The mosquitoes and fleas transfer the virus when they bite an affected animal and along with blood ingest bacteria.  The bacteria multiplies in the insects gut and when it bites another animal bacteria is introduced to the wound. Incubation period varies but averages 5-14 days. Once the dog is infected it's skin becomes red and thickens before traveling to lymph nodes and then organs.  It is present in the skin and bodily secretions making it contagious.  After 6 days the body has become swollen, with the swellings becoming distended and thickened.  Pus may discharge from the ears and eyelids, which become thick and swollen as well to the point they're swollen shut and the dog is blind and deaf.  The virus form tumors and skin lesions throughout the body.  The entire head swells and in in-tact males the testicles swell and the scrotum ruptures.  By this point the dog is anorexic, has difficulty breathing and convulses.  If not euthanized, death occurs within 12 days or so.  While for foxes this raises a significant issue of humaneness, dog owners need to be alert and aware to the symptoms to prevent an agonizing death.

Once infected, there are no treatments. Death rate is 100% and the current veterinary recommendation is for immediate euthanasia and quarantine of house-mates who may be infected.

The only current option available to dog owners is to keep dogs inside at all times and use mosquito proofing techniques to attempt to prevent infection.  If the dog must be outdoors, it is recommended you fully mosquito proof the enclosure and take measures to prevent fleas or mosquitoes from being near.  However it only takes one mosquito coming in and having one bite of one dog to kill them all.

There is a vaccination called Nobivac Siso.  It utilizes a virus called Shope Fibroma virus which is closely related but which doesn't cause the disease. However the Australian authorities are not at this time allowing the vaccine for fear immunity could transfer from vaccinated pet dogs to wild foxes.

This reasoning is faulty and does not hold with experience in areas where the vaccination is legal.  Foxes have built their own immunity independently according to the Australian Department of Primary Industries own publications. There is also a lack of immunity in a vaccinated individual can spread let alone to foxes. In UK and Europe, where the vaccine is available, there have been no signs of a decline in the disease and there is still a great need to vaccinate pets. The British distributors (Intervet) state that:
"...the virus (Shope fibroma) does not spread readily from one animal to another and all dogs in a group should be individually vaccinated"
Now... if you are all feeling properly horrified by the thought of your beloved pet dogs dying a horrible death, take a deep breath.  There is no virus called Sisotamoxym.  

The REAL virus is called Myxomatosis and instead of being released to control foxes it is released to control wild rabbits.  Instead of affecting your pet dogs, it affects our pet rabbits.  The only difference is that the word "rabbit" has been replaced with "dog", a pet most of you will have experienced a strong bond with - the medical information is accurate.  I wrote this to hopefully provoke thought as a house-rabbit is NO DIFFERENT than a dog in terms of it's intelligence, ability to love and be loved or bond when raised with the love and care we raise our dogs with and lives as a part of the family.  We are no less devastated by their loss than a dog owner would be.  Yet the Australian Government continues to deny, on the most dubious and shoddy of reasoning, access to lifesaving vaccination.  If you are outraged by this please sign the petition for the the vaccine to be made available:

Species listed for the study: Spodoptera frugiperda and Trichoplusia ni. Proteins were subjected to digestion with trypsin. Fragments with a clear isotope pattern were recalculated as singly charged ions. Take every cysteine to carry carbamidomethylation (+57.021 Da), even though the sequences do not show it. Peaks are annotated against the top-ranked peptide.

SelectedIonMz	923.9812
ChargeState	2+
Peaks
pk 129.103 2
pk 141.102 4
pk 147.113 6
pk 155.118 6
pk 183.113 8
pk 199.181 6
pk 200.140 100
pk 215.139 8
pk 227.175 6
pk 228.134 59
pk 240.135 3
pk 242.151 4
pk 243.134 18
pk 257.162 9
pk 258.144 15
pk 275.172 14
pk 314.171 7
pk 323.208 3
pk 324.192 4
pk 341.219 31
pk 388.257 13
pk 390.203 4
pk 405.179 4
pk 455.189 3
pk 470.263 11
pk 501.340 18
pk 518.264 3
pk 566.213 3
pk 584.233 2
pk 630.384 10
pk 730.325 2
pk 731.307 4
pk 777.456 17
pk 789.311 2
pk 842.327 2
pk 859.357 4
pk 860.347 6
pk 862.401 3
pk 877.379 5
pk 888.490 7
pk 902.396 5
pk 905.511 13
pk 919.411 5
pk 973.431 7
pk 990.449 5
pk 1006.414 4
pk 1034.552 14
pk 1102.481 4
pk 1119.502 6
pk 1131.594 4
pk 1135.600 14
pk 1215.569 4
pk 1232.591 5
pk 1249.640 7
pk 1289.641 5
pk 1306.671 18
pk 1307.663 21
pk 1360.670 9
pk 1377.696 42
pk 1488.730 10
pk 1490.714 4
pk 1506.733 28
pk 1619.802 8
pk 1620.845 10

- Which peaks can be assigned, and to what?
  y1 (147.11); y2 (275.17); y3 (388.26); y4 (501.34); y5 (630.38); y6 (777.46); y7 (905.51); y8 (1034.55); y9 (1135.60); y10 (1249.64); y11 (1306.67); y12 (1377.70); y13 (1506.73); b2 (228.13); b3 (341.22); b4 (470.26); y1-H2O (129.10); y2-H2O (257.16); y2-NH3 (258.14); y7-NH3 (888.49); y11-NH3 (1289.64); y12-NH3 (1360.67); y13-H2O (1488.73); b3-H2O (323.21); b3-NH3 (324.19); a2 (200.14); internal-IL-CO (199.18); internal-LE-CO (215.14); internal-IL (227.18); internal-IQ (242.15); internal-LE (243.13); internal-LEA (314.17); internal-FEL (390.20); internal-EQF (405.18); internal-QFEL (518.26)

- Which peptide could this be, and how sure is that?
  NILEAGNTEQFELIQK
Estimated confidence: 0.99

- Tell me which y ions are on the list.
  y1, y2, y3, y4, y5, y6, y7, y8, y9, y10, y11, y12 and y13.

Or write the following people: Minister for Agriculture, Fisheries and Forestry, Shadow Minister for Agriculture, Fisheries and Forestry, Parliamentary Secretary to the Minister for the Environment and Heritage and Shadow Minister for the Environment and Heritage
along with your local representatives.

Because whatever our pets species, we love them, we suffer when we loose them and we don't deserve to have to stand by and watch them suffer horribly because of governmental apathy.

Thursday, July 14, 2011

We've been saying Kiah is a lot like my old fellow Cade, who is now at the Bridge.  She's been growing leaps and bounds, so I decided to hunt up the collar I made him when he was a youngster.  It's double sided velvet hand embroidered in a celtic knotwork pattern and looks rather lovely on her if I do say so myself.

Meanwhile my stomach issues are flaring back up again, so I had a little extra snooze this morning so I could lay straight on the heat.  Nic went to let the girls out, without realizing Miss Kiah Papaya needs to be escorted straight to the door if it's not me letting her out because she's a big mumma's girl.  I soon found myself with an armful of wriggly, deliriously happy puppy moaning and groaning her bliss and attempting to clean every centimeter of my face (she's not usually a licky puppy so this is about the only time I get ecstatic kissy fest from her) before settling in to enjoy the heat pad too.  Such a little smile bringer she is. :)

It's also time for the little lovebirds, Romeo oh! Romeo and Cinnamon the Cinnabun to go get their vaxes.  Unfortunately the Australian government is STILL with-holding the myxo vax from pet bunny owners for no sound reason (yay for logical reasoning and evidence based decisions... oh, wait, no that would be prejudice, ignoring evidence and just not giving a rip!) but we can vax them against calicivirus which is just as important.  So we're off to visit the Melbourne Rabbit Clinic later today.